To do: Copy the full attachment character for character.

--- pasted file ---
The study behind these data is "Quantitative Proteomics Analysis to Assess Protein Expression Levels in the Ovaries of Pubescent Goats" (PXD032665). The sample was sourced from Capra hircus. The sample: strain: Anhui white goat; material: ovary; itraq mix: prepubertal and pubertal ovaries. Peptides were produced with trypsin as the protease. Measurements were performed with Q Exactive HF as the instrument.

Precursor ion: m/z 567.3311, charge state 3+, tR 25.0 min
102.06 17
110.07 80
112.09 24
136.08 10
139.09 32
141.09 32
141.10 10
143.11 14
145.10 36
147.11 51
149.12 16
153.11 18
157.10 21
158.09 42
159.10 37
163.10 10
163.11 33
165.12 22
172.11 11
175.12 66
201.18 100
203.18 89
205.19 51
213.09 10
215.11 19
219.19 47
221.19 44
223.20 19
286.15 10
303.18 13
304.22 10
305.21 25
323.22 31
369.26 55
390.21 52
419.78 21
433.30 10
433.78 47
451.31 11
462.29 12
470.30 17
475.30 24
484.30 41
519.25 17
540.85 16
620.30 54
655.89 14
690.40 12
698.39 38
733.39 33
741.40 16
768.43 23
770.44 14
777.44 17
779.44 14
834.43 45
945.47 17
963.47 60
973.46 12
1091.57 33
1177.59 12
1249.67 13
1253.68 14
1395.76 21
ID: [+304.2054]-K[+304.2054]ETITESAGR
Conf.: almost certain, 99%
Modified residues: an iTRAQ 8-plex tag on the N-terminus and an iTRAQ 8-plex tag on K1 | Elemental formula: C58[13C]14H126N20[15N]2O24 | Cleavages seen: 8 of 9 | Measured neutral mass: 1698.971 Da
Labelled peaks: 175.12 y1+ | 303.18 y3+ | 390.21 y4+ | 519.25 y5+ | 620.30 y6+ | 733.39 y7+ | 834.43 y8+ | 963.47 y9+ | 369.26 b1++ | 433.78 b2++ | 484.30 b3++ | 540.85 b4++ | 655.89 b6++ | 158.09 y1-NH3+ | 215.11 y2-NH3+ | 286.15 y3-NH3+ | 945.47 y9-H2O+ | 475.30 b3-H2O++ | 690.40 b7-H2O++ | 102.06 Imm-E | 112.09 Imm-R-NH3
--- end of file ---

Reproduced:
The study behind these data is "Quantitative Proteomics Analysis to Assess Protein Expression Levels in the Ovaries of Pubescent Goats" (PXD032665). The sample was sourced from Capra hircus. The sample: strain: Anhui white goat; material: ovary; itraq mix: prepubertal and pubertal ovaries. Peptides were produced with trypsin as the protease. Measurements were performed with Q Exactive HF as the instrument.

Precursor ion: m/z 567.3311, charge state 3+, tR 25.0 min
102.06 17
110.07 80
112.09 24
136.08 10
139.09 32
141.09 32
141.10 10
143.11 14
145.10 36
147.11 51
149.12 16
153.11 18
157.10 21
158.09 42
159.10 37
163.10 10
163.11 33
165.12 22
172.11 11
175.12 66
201.18 100
203.18 89
205.19 51
213.09 10
215.11 19
219.19 47
221.19 44
223.20 19
286.15 10
303.18 13
304.22 10
305.21 25
323.22 31
369.26 55
390.21 52
419.78 21
433.30 10
433.78 47
451.31 11
462.29 12
470.30 17
475.30 24
484.30 41
519.25 17
540.85 16
620.30 54
655.89 14
690.40 12
698.39 38
733.39 33
741.40 16
768.43 23
770.44 14
777.44 17
779.44 14
834.43 45
945.47 17
963.47 60
973.46 12
1091.57 33
1177.59 12
1249.67 13
1253.68 14
1395.76 21
ID: [+304.2054]-K[+304.2054]ETITESAGR
Conf.: almost certain, 99%
Modified residues: an iTRAQ 8-plex tag on the N-terminus and an iTRAQ 8-plex tag on K1 | Elemental formula: C58[13C]14H126N20[15N]2O24 | Cleavages seen: 8 of 9 | Measured neutral mass: 1698.971 Da
Labelled peaks: 175.12 y1+ | 303.18 y3+ | 390.21 y4+ | 519.25 y5+ | 620.30 y6+ | 733.39 y7+ | 834.43 y8+ | 963.47 y9+ | 369.26 b1++ | 433.78 b2++ | 484.30 b3++ | 540.85 b4++ | 655.89 b6++ | 158.09 y1-NH3+ | 215.11 y2-NH3+ | 286.15 y3-NH3+ | 945.47 y9-H2O+ | 475.30 b3-H2O++ | 690.40 b7-H2O++ | 102.06 Imm-E | 112.09 Imm-R-NH3